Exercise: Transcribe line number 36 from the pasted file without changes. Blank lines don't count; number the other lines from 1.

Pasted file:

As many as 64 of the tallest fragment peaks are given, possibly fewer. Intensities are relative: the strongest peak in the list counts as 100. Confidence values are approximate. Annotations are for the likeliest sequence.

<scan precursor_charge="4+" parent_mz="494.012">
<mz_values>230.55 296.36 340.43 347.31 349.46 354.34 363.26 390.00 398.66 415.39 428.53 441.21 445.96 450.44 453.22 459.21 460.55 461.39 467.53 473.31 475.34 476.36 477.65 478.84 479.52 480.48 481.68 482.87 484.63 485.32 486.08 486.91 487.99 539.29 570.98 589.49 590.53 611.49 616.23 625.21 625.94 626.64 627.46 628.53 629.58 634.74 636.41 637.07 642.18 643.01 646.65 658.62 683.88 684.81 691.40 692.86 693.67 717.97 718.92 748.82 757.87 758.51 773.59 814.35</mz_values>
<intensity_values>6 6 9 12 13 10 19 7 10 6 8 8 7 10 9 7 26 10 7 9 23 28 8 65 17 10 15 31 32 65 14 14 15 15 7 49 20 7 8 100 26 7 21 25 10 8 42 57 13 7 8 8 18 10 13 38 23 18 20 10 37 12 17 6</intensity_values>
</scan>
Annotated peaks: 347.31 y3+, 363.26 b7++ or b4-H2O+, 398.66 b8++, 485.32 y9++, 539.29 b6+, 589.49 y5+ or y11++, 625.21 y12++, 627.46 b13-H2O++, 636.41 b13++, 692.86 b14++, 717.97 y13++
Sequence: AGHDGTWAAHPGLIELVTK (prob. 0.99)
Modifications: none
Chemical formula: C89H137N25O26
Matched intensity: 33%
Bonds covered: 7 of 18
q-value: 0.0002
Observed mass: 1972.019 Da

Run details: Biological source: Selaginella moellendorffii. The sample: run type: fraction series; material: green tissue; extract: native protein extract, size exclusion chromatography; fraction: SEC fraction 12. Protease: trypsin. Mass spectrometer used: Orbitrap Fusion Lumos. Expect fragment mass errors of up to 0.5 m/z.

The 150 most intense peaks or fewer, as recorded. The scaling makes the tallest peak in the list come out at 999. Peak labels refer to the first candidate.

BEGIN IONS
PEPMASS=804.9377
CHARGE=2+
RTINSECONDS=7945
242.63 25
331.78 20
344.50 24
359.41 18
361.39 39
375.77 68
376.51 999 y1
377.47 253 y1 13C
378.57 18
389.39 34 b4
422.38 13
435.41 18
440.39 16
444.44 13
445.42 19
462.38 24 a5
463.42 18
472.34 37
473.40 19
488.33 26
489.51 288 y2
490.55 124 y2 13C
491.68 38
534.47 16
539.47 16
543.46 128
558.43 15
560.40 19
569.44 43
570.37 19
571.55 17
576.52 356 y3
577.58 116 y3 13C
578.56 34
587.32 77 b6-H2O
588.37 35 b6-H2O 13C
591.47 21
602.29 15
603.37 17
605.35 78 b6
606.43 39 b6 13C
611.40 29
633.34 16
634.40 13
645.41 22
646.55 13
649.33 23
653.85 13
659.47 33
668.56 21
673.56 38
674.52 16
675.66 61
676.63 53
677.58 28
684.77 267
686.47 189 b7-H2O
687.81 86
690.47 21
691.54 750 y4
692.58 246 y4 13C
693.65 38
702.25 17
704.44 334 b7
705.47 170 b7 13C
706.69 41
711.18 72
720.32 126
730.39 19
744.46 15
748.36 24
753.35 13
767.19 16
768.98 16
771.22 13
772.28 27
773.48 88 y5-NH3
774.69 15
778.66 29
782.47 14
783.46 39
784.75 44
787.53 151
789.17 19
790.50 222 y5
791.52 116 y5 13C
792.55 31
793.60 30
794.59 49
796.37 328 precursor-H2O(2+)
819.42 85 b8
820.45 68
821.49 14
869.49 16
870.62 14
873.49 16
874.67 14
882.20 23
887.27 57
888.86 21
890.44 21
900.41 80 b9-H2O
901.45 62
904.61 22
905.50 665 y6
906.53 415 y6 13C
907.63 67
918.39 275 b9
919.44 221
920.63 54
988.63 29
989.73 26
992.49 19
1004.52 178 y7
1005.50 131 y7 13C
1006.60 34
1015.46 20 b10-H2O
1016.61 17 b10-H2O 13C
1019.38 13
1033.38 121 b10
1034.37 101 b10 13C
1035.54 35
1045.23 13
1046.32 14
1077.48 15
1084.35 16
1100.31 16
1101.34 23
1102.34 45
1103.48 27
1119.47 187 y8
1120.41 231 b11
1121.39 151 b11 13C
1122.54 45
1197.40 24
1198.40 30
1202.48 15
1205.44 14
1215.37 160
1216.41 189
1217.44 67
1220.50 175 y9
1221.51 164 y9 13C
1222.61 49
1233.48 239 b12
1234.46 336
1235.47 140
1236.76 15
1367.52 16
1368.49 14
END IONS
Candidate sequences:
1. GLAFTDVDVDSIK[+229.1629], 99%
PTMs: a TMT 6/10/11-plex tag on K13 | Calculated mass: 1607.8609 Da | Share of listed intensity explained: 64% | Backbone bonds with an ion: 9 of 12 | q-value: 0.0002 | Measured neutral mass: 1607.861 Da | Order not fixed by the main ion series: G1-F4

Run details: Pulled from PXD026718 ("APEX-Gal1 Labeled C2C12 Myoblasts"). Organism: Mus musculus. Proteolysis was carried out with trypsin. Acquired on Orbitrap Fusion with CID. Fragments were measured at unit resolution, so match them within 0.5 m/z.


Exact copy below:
463.42 18